Like it or not, it is our responsibility to think critically about all information, no matter who relays it. This responsibility applies equally to the stories we are fed by the “alternative media.” This article should be read critically! It is, after all, just information that’s being passed along to you.
The Knight-Cronkite News Lab suggests that journalists should give their “readers, viewers, listeners and users valuable information that helps them make better decisions and lead better lives.”
Here, the new breed of MSM journalists, no more nor less objective than their predecessors, has been given the task of reporting “the news” from a value-driven perspective. The aim is to change us by making us “better” people. So what are the values the new breed of journalists are being taught to advocate?
KCNL tell us:
There is broad consensus today about the reality of climate change and the threats that it poses. That may well inform how many resources a newsroom devotes to reporting on the issue as well as any point of view its stories reflect. The same might go for opposition to systemic racism, say, or support for LGBTQ rights. [. . .] One value we believe is worth stating out loud is support for democratic institutions, which are under attack on multiple fronts. Trustworthy news is essential to sustaining a healthy democracy.
Herein lies the problem. Every one of these “values” serves global political agendas and dovetails neatly with government policy and, perhaps most notably, with global governance policy. That is to say, the MSM’s new values are exactly the same as their old values. Their “new” objective, just like the old objective, is to advocate for power, not question it.
Contrary to the KCNL’s claims, democracy is not founded upon our acceptance of whatever we are told by government “institutions.” Rather, it is predicated upon our ability not just to question the state but to limit it. Thus, KCNL’s contention that a “healthy democracy” is one where “democratic institutions” assert sovereignty over us is entirely false.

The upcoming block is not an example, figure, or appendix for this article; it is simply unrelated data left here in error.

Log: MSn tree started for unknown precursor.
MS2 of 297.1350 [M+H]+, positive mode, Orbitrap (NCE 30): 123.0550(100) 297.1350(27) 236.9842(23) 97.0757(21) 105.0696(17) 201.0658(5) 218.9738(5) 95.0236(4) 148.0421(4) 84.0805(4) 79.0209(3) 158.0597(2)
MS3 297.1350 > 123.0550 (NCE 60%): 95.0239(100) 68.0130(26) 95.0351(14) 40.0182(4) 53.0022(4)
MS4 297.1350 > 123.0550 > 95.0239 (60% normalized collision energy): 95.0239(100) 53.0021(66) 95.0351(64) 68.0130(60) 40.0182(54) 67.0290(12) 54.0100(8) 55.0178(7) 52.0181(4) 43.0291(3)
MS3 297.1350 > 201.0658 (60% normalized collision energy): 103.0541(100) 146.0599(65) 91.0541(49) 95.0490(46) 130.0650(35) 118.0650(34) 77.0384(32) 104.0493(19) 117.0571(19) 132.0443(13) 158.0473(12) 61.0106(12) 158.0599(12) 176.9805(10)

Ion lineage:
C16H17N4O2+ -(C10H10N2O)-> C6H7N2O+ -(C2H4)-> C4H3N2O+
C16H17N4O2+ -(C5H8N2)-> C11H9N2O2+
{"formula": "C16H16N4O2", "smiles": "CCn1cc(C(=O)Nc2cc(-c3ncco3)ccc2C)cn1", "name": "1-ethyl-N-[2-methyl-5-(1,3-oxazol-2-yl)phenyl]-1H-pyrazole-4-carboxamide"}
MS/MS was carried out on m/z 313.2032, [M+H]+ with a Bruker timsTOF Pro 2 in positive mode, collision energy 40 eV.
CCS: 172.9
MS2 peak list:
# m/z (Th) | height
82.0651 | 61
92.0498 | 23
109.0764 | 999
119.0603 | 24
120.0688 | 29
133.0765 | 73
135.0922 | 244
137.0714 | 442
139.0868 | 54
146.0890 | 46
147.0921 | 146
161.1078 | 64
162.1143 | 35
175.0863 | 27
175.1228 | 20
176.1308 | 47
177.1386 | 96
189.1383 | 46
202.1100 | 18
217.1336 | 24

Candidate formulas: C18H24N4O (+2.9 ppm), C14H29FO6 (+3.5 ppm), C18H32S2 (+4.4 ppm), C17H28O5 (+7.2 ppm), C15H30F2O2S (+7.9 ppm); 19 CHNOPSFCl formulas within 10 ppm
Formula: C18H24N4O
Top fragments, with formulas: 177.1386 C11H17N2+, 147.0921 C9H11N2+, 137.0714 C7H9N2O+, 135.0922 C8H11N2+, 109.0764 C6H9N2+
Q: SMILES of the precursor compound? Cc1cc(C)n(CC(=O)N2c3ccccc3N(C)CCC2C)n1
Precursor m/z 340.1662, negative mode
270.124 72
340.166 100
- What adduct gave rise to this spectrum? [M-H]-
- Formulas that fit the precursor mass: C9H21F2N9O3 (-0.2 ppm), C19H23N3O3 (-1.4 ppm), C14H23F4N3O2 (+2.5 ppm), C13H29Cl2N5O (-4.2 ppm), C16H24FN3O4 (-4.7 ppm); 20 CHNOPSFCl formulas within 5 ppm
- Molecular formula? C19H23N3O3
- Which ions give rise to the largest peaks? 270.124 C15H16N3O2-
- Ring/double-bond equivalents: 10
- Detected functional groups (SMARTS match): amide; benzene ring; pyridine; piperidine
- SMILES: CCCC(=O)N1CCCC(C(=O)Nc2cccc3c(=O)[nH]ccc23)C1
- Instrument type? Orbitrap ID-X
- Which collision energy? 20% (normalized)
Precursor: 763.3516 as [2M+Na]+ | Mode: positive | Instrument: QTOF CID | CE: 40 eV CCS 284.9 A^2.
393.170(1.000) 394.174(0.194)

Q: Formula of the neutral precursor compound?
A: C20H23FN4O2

To point out that these institutions have no authority over us whatsoever is not to attack “democracy.” On the contrary, doing so defends “democracy.” But you will never hear that from the MSM. The MSM’s continuing mission is to maintain the lies that ensure we never realise this “truth.”
It is ironic that the MSM attacks their alternative counterparts for advocacy journalism and yet the MSM’s own apparent solution to the trust issue that preoccupies it is to itself emulate advocacy journalism. The difference? The alternative media is far more likely to advocate the questioning of power, while the MSM looks set to continue advocating for power.
Seeing as how the concept of “news” is, in and of itself, absurd, the suggestion that news should be “trusted” simply adds another layer of misdirection to this new MSM advocacy journalism. So, if our “faith” in the stories we are told is part of the problem, a solution is self-evident. We should abandon any notion of “trust.” We should invest our efforts in being “better” critical thinkers.
The “alternative” media outlet UK Column sums up this point nicely. It asks:
Why should I trust the UK Column? Put simply, you shouldn’t. The question of whether or not to trust a news organisation is a false choice. Making such a choice is promoted by government, the old media, and two new organisation types: the fact checker and the trust provider.
It disenfranchises readers, viewers and listeners. It is based on the principle that if you trust the media organisation you are visiting, there is no need for you to check the information they present. So we ask you not to trust us. Instead, view everything published here with a critical eye. Where possible, primary source material is made available for everything we publish: check it; make up your own mind.
In his previously referenced article, James Corbett provides a list of questions we should all ask ourselves whenever we encounter information offered by any source. We don’t need government or any other “democratic institution” to control information for us, nor we do need to be told what to think about it. We just need to think critically and answer these simple questions to our own satisfaction:
- Why is this media outlet showing us this report?
- What interest do they have in making us think a particular way about the issue presented?
- Can the information in the report be independently confirmed or triangulated from other sources?
- Whose viewpoint is being shown, and how is that viewpoint portrayed? Whose viewpoint is being excluded? Why?
- What language is being used to frame the issue?
- What does the report make us believe about the world?
- Are we in agreement with the report? Why or why not?
Ultimately, as ever, the choice is yours. You can gather information from any source you wish. If you want to know what the state wants you to believe and what behaviour it expects of you, then go to the MSM. If you want to explore broader criticism of government and its policies, then the more independent “alternative media” provides richer pickings.
Treat those two impostors just the same. There is honest, high-quality journalism in both. There is also propaganda to be found in both. Fortunately, if you answer James Corbett’s suggested questions, you’ll be able to spot the difference more often than not.